Expert Insight: The Executive View
  By Gene Tyndall  
  November 7 , 2007  

Another Excellent Presentation at CSCMP – “Are you the Weakest Link in your Supply Chain?”

  Time for CEOs to do a Self-Assessment?  
Tyndall Says:
Some CEOs, as we have stated, pay little attention to SCM as a strategic concern and, thereby, squander its potential to improve overall business performance.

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Dan Gilmore and I reported on a few of the CSCMP presentations that we were able to attend - there were others that had high levels of attendance and very positive comments.   One of these – “Are you the Weakest Link in your Supply Chain?” – is worthy of special mention, as it is consistent with the messages we have been conveying in SCDigest about C-level understanding and involvement in supply chain management.

This presentation – by Reuben Slone, EVP of Supply Chain at OfficeMax - was based on an article of this title appearing in the September Harvard Business Review, co-authored by Reuben, Tom Mentzer, and Paul Dittman of the University of Tennessee. We recommend that SCDigest readers review this excellent article.  Rueben was featured last year in that publication when he was with Whirlpool, and led their successful supply chain transformation.

The presentation, as does the article, addressed the importance of gaining CEO involvement in SCM, and points out the issues and challenges when he/she is not.  Some CEOs, as we have stated, pay little attention to SCM as a strategic concern and, thereby, squander its potential to improve overall business performance.  Reuben makes the case that direct CEO involvement, particularly in companies that compete in supply-chain intensive industries (actually, are there any that are not?), is a necessary leadership factor today.

Reuben uses real life anecdotes to make his points.  Several un-named companies are used that provide anecdotal examples of CEO failures, as well as successes, in leading and engaging in SCM.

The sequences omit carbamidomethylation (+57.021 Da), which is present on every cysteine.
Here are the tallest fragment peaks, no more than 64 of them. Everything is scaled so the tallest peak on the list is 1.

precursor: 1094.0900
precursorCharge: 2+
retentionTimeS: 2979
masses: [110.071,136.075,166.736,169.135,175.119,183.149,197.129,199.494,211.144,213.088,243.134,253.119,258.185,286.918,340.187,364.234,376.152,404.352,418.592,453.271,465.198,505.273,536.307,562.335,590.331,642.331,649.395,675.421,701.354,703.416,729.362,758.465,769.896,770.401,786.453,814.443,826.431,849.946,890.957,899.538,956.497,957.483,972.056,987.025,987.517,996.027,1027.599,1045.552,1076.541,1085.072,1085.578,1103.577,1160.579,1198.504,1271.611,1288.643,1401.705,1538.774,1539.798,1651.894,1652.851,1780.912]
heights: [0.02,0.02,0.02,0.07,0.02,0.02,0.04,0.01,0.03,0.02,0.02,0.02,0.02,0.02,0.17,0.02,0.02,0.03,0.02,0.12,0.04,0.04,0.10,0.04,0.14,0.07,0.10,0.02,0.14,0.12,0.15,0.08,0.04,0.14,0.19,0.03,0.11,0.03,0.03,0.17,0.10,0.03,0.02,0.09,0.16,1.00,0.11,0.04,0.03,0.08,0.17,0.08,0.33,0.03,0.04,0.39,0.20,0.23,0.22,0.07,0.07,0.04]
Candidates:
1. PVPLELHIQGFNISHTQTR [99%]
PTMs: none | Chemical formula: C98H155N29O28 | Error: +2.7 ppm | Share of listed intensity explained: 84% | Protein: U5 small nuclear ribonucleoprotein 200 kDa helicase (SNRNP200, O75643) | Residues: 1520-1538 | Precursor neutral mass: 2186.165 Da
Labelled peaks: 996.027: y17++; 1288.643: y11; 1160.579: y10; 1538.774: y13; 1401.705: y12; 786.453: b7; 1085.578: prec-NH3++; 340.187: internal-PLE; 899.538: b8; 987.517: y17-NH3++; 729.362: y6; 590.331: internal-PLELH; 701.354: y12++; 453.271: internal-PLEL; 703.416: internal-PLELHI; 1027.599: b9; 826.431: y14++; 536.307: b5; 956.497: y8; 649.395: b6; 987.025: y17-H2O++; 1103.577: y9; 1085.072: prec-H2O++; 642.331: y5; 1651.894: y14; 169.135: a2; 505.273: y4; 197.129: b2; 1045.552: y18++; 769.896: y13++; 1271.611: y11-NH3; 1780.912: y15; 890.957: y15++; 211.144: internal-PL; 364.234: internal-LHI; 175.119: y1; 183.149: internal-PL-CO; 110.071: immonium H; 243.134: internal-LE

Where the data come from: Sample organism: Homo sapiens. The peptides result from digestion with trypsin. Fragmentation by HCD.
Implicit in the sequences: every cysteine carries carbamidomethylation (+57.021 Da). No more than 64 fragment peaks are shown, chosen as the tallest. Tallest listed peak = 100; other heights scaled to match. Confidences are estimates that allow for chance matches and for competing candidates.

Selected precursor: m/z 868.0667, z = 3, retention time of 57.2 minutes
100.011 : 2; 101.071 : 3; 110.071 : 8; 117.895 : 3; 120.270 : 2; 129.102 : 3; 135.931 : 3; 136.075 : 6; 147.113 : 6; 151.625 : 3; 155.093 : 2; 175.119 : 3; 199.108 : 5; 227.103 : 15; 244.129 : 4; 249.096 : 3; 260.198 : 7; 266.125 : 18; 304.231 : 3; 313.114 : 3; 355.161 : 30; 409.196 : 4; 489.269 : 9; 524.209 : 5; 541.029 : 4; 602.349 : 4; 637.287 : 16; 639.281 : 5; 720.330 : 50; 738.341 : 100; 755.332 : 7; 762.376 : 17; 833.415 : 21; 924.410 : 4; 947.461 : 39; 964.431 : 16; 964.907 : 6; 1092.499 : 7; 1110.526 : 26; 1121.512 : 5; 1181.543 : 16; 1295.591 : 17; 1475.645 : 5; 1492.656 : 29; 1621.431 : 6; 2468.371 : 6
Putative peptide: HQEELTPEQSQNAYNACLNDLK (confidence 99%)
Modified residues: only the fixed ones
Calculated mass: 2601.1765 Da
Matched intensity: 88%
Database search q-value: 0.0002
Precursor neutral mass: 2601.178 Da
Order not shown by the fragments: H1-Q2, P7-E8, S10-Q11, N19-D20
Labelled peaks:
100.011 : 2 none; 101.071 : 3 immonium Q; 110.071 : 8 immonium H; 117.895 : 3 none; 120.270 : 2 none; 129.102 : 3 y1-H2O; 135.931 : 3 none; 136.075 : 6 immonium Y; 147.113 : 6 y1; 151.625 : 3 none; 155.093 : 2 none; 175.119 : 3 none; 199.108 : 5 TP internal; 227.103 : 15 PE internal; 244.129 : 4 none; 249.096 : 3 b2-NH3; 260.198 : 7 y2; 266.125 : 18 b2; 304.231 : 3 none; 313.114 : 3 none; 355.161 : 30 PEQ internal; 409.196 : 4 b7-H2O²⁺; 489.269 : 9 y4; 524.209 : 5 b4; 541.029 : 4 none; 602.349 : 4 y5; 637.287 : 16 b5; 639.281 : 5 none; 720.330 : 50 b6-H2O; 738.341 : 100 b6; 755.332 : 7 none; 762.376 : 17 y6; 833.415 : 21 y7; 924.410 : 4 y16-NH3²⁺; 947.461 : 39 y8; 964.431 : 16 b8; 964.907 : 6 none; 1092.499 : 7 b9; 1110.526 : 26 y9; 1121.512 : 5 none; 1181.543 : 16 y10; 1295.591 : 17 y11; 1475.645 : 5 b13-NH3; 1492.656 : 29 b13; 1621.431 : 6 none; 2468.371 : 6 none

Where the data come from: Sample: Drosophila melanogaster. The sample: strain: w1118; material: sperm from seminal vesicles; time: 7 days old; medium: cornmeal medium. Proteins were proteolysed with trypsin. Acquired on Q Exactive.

The presentation provided not only reasons why the CEO should be engaged in SCM; it also included a self-assessment of SCM leadership, consisting of 7 questions with relative scores of 1-9.   Low scores on any of the 7 items will indicate possible jeopardy for the company; while a higher score might well indicate a world-class opportunity to leverage.  Overall, total scores can indicate potential competitive advantage, or, sadly, potential damages to the company’s interests.

The 7 items, paraphrased are:

  •  Is SC leadership a valued career path in your company?
  • Do you have a program of customer-focused metrics and best practice benchmarks?
  • Do employees and customers show behavior that reflects your SC strategies?
  • Do you understand important SC technologies?
  • Do you play a constructive role in resolving cross-process disjunctions?
  • Do you demand that SC expertise be factored into business strategies, initiatives, plans, etc?
  • Do you ensure that short-term thinking does not sabotage SCM opportunities?

There are sound criteria within each question for scoring.  

Getting your CEO to do this self-assessment may be challenging, but it will be well worth it.  Some years ago, for example, I led Procter & Gamble executives through this type of exercise, and we all know how far they have progressed in SC excellence, and, their CEO has SCM on his executive agenda.

The presentation concluded with suggested actions if the self-assessment scoring ends up low.  These include:  getting personally involved in cross-functional issues such as S&OP, and the management of working capital; reward supply chain behavior that benefits the entire company;  invest time in  learning about recent advances, including new technologies; and make use of benchmarking and get outside advice.

These actions, and others, are what we advise executives as well.  Step one is to understand why, and where, the CEO and his/her executive team are either engaged well or not – this presentation does an excellent discussion of that assessment.  Step two is to do something about it. 

It is very heartening to see this CSCMP presentation was standing room only.  As I pointed out in my recent column on CEO understanding, there is increased awareness of the value of C-level leadership to SC excellence.  We need more ways for SC managers to convey this to the senior executive team.  Thanks to Reuben and others for working on this.

Agree or disgree with our expert's perspective? What would you add? Let us know your thoughts for publication in the SCDigest newsletter Feedback section, and on the web site. Upon request, comments will be posted with the respondents name or company withheld.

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